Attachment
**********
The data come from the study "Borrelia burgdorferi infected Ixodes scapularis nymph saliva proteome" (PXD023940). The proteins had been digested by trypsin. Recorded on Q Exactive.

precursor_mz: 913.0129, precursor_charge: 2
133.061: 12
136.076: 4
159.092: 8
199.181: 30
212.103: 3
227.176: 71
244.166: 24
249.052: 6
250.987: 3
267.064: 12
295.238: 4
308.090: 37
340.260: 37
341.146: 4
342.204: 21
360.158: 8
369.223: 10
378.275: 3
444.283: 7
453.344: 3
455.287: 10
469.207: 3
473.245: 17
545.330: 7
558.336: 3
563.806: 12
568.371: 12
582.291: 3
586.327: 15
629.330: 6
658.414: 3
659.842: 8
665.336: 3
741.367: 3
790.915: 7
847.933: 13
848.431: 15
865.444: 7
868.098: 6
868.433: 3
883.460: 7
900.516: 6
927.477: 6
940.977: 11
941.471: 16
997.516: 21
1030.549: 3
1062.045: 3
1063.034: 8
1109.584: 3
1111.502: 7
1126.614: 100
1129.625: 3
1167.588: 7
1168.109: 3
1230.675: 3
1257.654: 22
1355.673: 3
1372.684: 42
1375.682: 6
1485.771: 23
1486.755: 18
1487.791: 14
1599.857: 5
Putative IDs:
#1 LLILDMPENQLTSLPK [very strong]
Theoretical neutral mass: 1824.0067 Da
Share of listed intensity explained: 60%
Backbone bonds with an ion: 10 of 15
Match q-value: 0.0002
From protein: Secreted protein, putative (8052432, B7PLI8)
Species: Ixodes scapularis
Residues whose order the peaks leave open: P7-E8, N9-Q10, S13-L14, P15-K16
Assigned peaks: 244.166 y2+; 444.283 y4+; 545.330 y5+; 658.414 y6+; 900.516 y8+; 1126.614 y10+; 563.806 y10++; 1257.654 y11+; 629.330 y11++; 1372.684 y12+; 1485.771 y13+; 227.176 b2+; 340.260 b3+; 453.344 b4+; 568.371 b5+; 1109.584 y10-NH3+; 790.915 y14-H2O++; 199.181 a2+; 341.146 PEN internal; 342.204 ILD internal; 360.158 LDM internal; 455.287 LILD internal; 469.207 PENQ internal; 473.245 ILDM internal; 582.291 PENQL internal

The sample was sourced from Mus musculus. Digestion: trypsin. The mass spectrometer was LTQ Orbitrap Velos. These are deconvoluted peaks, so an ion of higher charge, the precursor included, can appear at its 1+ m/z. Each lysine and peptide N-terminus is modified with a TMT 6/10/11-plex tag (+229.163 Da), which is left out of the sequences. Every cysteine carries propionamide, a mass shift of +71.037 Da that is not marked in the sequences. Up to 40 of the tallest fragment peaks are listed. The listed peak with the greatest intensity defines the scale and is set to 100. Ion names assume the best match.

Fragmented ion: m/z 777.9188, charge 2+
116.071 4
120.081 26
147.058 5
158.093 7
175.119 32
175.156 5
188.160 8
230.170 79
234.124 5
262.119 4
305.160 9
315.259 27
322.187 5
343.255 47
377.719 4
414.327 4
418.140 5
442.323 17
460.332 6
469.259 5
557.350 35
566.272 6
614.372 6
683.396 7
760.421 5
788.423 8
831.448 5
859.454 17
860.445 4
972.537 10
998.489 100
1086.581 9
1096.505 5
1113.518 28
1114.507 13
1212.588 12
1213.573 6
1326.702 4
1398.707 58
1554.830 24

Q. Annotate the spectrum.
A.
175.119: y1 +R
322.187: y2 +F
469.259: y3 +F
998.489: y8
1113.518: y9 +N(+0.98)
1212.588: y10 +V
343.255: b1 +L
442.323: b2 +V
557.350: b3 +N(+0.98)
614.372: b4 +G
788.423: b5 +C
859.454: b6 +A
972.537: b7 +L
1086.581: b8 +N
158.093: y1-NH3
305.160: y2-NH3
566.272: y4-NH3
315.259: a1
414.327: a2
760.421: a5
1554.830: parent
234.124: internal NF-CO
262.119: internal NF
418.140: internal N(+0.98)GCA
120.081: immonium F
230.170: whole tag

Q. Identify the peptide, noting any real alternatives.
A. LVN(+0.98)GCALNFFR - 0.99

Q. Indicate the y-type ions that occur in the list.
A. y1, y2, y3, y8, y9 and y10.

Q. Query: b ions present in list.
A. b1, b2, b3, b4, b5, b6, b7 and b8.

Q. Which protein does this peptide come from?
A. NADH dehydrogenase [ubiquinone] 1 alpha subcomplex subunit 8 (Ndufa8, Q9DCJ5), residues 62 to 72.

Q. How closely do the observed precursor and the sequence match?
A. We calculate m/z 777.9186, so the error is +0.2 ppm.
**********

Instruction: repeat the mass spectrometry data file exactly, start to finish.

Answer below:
The data come from the study "Borrelia burgdorferi infected Ixodes scapularis nymph saliva proteome" (PXD023940). The proteins had been digested by trypsin. Recorded on Q Exactive.

precursor_mz: 913.0129, precursor_charge: 2
133.061: 12
136.076: 4
159.092: 8
199.181: 30
212.103: 3
227.176: 71
244.166: 24
249.052: 6
250.987: 3
267.064: 12
295.238: 4
308.090: 37
340.260: 37
341.146: 4
342.204: 21
360.158: 8
369.223: 10
378.275: 3
444.283: 7
453.344: 3
455.287: 10
469.207: 3
473.245: 17
545.330: 7
558.336: 3
563.806: 12
568.371: 12
582.291: 3
586.327: 15
629.330: 6
658.414: 3
659.842: 8
665.336: 3
741.367: 3
790.915: 7
847.933: 13
848.431: 15
865.444: 7
868.098: 6
868.433: 3
883.460: 7
900.516: 6
927.477: 6
940.977: 11
941.471: 16
997.516: 21
1030.549: 3
1062.045: 3
1063.034: 8
1109.584: 3
1111.502: 7
1126.614: 100
1129.625: 3
1167.588: 7
1168.109: 3
1230.675: 3
1257.654: 22
1355.673: 3
1372.684: 42
1375.682: 6
1485.771: 23
1486.755: 18
1487.791: 14
1599.857: 5
Putative IDs:
#1 LLILDMPENQLTSLPK [very strong]
Theoretical neutral mass: 1824.0067 Da
Share of listed intensity explained: 60%
Backbone bonds with an ion: 10 of 15
Match q-value: 0.0002
From protein: Secreted protein, putative (8052432, B7PLI8)
Species: Ixodes scapularis
Residues whose order the peaks leave open: P7-E8, N9-Q10, S13-L14, P15-K16
Assigned peaks: 244.166 y2+; 444.283 y4+; 545.330 y5+; 658.414 y6+; 900.516 y8+; 1126.614 y10+; 563.806 y10++; 1257.654 y11+; 629.330 y11++; 1372.684 y12+; 1485.771 y13+; 227.176 b2+; 340.260 b3+; 453.344 b4+; 568.371 b5+; 1109.584 y10-NH3+; 790.915 y14-H2O++; 199.181 a2+; 341.146 PEN internal; 342.204 ILD internal; 360.158 LDM internal; 455.287 LILD internal; 469.207 PENQ internal; 473.245 ILDM internal; 582.291 PENQL internal

The sample was sourced from Mus musculus. Digestion: trypsin. The mass spectrometer was LTQ Orbitrap Velos. These are deconvoluted peaks, so an ion of higher charge, the precursor included, can appear at its 1+ m/z. Each lysine and peptide N-terminus is modified with a TMT 6/10/11-plex tag (+229.163 Da), which is left out of the sequences. Every cysteine carries propionamide, a mass shift of +71.037 Da that is not marked in the sequences. Up to 40 of the tallest fragment peaks are listed. The listed peak with the greatest intensity defines the scale and is set to 100. Ion names assume the best match.

Fragmented ion: m/z 777.9188, charge 2+
116.071 4
120.081 26
147.058 5
158.093 7
175.119 32
175.156 5
188.160 8
230.170 79
234.124 5
262.119 4
305.160 9
315.259 27
322.187 5
343.255 47
377.719 4
414.327 4
418.140 5
442.323 17
460.332 6
469.259 5
557.350 35
566.272 6
614.372 6
683.396 7
760.421 5
788.423 8
831.448 5
859.454 17
860.445 4
972.537 10
998.489 100
1086.581 9
1096.505 5
1113.518 28
1114.507 13
1212.588 12
1213.573 6
1326.702 4
1398.707 58
1554.830 24

Q. Annotate the spectrum.
A.
175.119: y1 +R
322.187: y2 +F
469.259: y3 +F
998.489: y8
1113.518: y9 +N(+0.98)
1212.588: y10 +V
343.255: b1 +L
442.323: b2 +V
557.350: b3 +N(+0.98)
614.372: b4 +G
788.423: b5 +C
859.454: b6 +A
972.537: b7 +L
1086.581: b8 +N
158.093: y1-NH3
305.160: y2-NH3
566.272: y4-NH3
315.259: a1
414.327: a2
760.421: a5
1554.830: parent
234.124: internal NF-CO
262.119: internal NF
418.140: internal N(+0.98)GCA
120.081: immonium F
230.170: whole tag

Q. Identify the peptide, noting any real alternatives.
A. LVN(+0.98)GCALNFFR - 0.99

Q. Indicate the y-type ions that occur in the list.
A. y1, y2, y3, y8, y9 and y10.

Q. Query: b ions present in list.
A. b1, b2, b3, b4, b5, b6, b7 and b8.

Q. Which protein does this peptide come from?
A. NADH dehydrogenase [ubiquinone] 1 alpha subcomplex subunit 8 (Ndufa8, Q9DCJ5), residues 62 to 72.

Q. How closely do the observed precursor and the sequence match?
A. We calculate m/z 777.9186, so the error is +0.2 ppm.